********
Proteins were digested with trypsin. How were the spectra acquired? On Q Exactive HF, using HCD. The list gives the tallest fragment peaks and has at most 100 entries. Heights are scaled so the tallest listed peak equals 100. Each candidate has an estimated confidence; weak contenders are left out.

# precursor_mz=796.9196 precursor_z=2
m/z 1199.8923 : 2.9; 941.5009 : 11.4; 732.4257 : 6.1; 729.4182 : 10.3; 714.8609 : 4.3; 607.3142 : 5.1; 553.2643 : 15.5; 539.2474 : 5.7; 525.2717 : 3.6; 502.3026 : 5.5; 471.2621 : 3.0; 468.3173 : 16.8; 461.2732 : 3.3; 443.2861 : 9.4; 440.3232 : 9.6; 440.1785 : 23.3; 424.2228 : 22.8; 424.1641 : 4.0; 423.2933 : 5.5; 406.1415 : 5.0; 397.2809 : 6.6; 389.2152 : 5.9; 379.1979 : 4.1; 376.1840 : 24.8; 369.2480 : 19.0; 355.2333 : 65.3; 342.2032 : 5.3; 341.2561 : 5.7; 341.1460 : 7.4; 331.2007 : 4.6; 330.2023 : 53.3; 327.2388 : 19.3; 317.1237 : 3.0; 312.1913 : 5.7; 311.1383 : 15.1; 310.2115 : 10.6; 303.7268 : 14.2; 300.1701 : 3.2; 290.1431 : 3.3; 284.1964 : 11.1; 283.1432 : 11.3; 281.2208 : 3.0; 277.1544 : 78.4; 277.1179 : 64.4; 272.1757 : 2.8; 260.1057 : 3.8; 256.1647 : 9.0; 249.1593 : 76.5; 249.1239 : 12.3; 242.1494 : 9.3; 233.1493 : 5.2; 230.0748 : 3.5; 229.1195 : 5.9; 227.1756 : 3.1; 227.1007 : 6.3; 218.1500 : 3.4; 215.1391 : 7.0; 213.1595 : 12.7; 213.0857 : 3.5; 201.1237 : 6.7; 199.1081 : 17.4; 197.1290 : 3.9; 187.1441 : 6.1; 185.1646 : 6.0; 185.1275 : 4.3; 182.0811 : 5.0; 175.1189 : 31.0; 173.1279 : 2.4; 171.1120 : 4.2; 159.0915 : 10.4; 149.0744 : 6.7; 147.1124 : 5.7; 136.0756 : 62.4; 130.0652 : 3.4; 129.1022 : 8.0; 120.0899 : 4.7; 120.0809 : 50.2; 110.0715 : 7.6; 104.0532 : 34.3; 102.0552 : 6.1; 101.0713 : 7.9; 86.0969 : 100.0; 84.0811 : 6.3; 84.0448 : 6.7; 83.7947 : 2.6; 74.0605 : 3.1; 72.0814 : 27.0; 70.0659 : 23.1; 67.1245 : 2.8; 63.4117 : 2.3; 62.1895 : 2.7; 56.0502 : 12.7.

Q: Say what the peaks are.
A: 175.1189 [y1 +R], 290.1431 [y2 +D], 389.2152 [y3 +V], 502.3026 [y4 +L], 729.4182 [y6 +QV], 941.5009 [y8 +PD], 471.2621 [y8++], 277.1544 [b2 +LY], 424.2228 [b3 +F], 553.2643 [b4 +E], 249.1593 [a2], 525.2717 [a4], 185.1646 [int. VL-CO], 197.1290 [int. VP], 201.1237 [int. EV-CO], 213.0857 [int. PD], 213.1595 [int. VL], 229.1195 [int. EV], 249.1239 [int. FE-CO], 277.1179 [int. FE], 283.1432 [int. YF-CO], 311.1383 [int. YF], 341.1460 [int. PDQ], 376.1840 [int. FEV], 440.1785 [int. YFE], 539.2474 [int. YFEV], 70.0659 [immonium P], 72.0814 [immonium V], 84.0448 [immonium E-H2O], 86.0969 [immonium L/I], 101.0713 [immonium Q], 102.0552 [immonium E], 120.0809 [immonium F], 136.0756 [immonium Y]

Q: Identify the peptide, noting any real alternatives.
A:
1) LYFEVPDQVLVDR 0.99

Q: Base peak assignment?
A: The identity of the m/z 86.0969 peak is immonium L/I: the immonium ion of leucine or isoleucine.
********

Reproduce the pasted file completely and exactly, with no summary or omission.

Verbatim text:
Proteins were digested with trypsin. How were the spectra acquired? On Q Exactive HF, using HCD. The list gives the tallest fragment peaks and has at most 100 entries. Heights are scaled so the tallest listed peak equals 100. Each candidate has an estimated confidence; weak contenders are left out.

# precursor_mz=796.9196 precursor_z=2
m/z 1199.8923 : 2.9; 941.5009 : 11.4; 732.4257 : 6.1; 729.4182 : 10.3; 714.8609 : 4.3; 607.3142 : 5.1; 553.2643 : 15.5; 539.2474 : 5.7; 525.2717 : 3.6; 502.3026 : 5.5; 471.2621 : 3.0; 468.3173 : 16.8; 461.2732 : 3.3; 443.2861 : 9.4; 440.3232 : 9.6; 440.1785 : 23.3; 424.2228 : 22.8; 424.1641 : 4.0; 423.2933 : 5.5; 406.1415 : 5.0; 397.2809 : 6.6; 389.2152 : 5.9; 379.1979 : 4.1; 376.1840 : 24.8; 369.2480 : 19.0; 355.2333 : 65.3; 342.2032 : 5.3; 341.2561 : 5.7; 341.1460 : 7.4; 331.2007 : 4.6; 330.2023 : 53.3; 327.2388 : 19.3; 317.1237 : 3.0; 312.1913 : 5.7; 311.1383 : 15.1; 310.2115 : 10.6; 303.7268 : 14.2; 300.1701 : 3.2; 290.1431 : 3.3; 284.1964 : 11.1; 283.1432 : 11.3; 281.2208 : 3.0; 277.1544 : 78.4; 277.1179 : 64.4; 272.1757 : 2.8; 260.1057 : 3.8; 256.1647 : 9.0; 249.1593 : 76.5; 249.1239 : 12.3; 242.1494 : 9.3; 233.1493 : 5.2; 230.0748 : 3.5; 229.1195 : 5.9; 227.1756 : 3.1; 227.1007 : 6.3; 218.1500 : 3.4; 215.1391 : 7.0; 213.1595 : 12.7; 213.0857 : 3.5; 201.1237 : 6.7; 199.1081 : 17.4; 197.1290 : 3.9; 187.1441 : 6.1; 185.1646 : 6.0; 185.1275 : 4.3; 182.0811 : 5.0; 175.1189 : 31.0; 173.1279 : 2.4; 171.1120 : 4.2; 159.0915 : 10.4; 149.0744 : 6.7; 147.1124 : 5.7; 136.0756 : 62.4; 130.0652 : 3.4; 129.1022 : 8.0; 120.0899 : 4.7; 120.0809 : 50.2; 110.0715 : 7.6; 104.0532 : 34.3; 102.0552 : 6.1; 101.0713 : 7.9; 86.0969 : 100.0; 84.0811 : 6.3; 84.0448 : 6.7; 83.7947 : 2.6; 74.0605 : 3.1; 72.0814 : 27.0; 70.0659 : 23.1; 67.1245 : 2.8; 63.4117 : 2.3; 62.1895 : 2.7; 56.0502 : 12.7.

Q: Say what the peaks are.
A: 175.1189 [y1 +R], 290.1431 [y2 +D], 389.2152 [y3 +V], 502.3026 [y4 +L], 729.4182 [y6 +QV], 941.5009 [y8 +PD], 471.2621 [y8++], 277.1544 [b2 +LY], 424.2228 [b3 +F], 553.2643 [b4 +E], 249.1593 [a2], 525.2717 [a4], 185.1646 [int. VL-CO], 197.1290 [int. VP], 201.1237 [int. EV-CO], 213.0857 [int. PD], 213.1595 [int. VL], 229.1195 [int. EV], 249.1239 [int. FE-CO], 277.1179 [int. FE], 283.1432 [int. YF-CO], 311.1383 [int. YF], 341.1460 [int. PDQ], 376.1840 [int. FEV], 440.1785 [int. YFE], 539.2474 [int. YFEV], 70.0659 [immonium P], 72.0814 [immonium V], 84.0448 [immonium E-H2O], 86.0969 [immonium L/I], 101.0713 [immonium Q], 102.0552 [immonium E], 120.0809 [immonium F], 136.0756 [immonium Y]

Q: Identify the peptide, noting any real alternatives.
A:
1) LYFEVPDQVLVDR 0.99

Q: Base peak assignment?
A: The identity of the m/z 86.0969 peak is immonium L/I: the immonium ion of leucine or isoleucine.